Indian Democracy Not Dead But Acquires Saffron Avatar

By Promod Puri

Obsessed with his impulsive cause based on insufficient knowledge and limited perception of Hinduism, Prime Minister Narendra Modi undertakes a significant transformation of secular Indian democracy towards sectarian nationalism.  

With an accelerated pace, the bigoted transformation gets camouflaged by the autonomous and non-partisan institutions like the judiciary, media, and the election commission that have become weak and corrupted in the last few years of Modi’s autocratic rule.

There are token signs of Opposition too. But these are either impotent or fragmented in their own regional or ideological formations. Leading this disengaged pack is the dud leadership of the once-mighty Congress Party.   

Modi and his lifelong chum Amit Shah have covered themselves with the fig leaves of democratic attributes, like the Parliament, Supreme Court, media, and internet. This coverup is imperative to mask the blots of their communal and fascist trek.

The Indian democracy is not dead but acquired a novel variant as formulated by the Modi-Shah team. Or it has forged into a new avatar contaminated with dirty politics.

From the soil to which Gandhi belonged, the duo’s political arrangement looks democratic from the outside but completely dictatorial, autocratic, and often brutal from the inside.

The uniqueness of this fabricated democratic structure lies in the installation of controlled windows of dissent. These regulated vents offer the nation’s citizens and the Opposition to let off their bits and pieces of criticism, anger, and protest.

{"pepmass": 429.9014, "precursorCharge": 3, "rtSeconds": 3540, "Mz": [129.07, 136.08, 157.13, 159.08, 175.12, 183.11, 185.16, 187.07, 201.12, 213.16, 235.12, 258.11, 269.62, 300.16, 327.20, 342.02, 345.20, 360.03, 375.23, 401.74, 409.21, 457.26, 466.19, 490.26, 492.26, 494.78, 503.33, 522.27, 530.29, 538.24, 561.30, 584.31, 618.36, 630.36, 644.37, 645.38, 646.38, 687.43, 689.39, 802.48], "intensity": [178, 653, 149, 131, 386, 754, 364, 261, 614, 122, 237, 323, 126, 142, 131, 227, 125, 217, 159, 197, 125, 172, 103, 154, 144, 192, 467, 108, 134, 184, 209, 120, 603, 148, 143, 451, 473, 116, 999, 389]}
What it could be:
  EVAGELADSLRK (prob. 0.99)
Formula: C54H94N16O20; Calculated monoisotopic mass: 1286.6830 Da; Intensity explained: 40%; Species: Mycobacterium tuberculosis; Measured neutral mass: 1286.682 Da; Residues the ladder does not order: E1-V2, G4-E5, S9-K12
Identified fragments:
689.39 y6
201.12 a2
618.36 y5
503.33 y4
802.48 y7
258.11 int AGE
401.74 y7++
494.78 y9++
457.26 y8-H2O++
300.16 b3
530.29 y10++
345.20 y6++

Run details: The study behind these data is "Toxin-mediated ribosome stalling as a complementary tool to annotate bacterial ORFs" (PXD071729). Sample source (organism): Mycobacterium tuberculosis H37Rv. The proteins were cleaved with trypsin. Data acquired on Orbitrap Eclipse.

In political terminology, these openings are called Overton Windows.

Well-known American thinker, philosopher and political activist Noam Chomsky aptly describes the Overton Windows as follow:

“The smart way to keep people passive and obedient is to strictly limit the spectrum of acceptable opinion but allow very lively debate within that spectrum—even encourage the more critical and dissident views. That gives people the sense that there’s free thinking going on, while all the time the presuppositions of the system are being reinforced by the limits put on the range of the debate.”

Modi has concocted a democracy according to his temperament and taste. The bottle stays the same, but the spirit inside has changed.

Smart as he is, the supremo has not demolished any democratic structures like the Supreme court, the Election Commission, and the Parliament. The symbolic love for his “temple of democracy” involves building a brand new multi-million-rupee complex for both parliament houses while he prefers extended periods of session breaks.  

His reverence and value for the media are limited to almost nil face-to-face encounters. He avoids the press and disdains the Opposition; with the bridle in his hands, Modi has disciplined both.

His ubiquity extends to the internet as well, where he controls the on and off buttons. But he has developed an extensive network of social media, a propaganda factory manufacturing news and views for domestic consumption and worldwide export.

In his toolkit, labelled as the “largest democracy in the world,” there is an army of dedicated followers, aka “bhagats,” paid street goons and lathi-wavering police contingents.

On top of that, Modi has effectively muted the nation, particularly its middle class, with the weapon of fear. Voices of dissent often end up in sporadic murders, harassment through legal notices, or lock up in jails, with or without bail, but the message gets across.

While crushing fundamental human rights, the Saffron Democracy steered by Modi maneuvers towards xenophobic and bogus confines of Hindutva.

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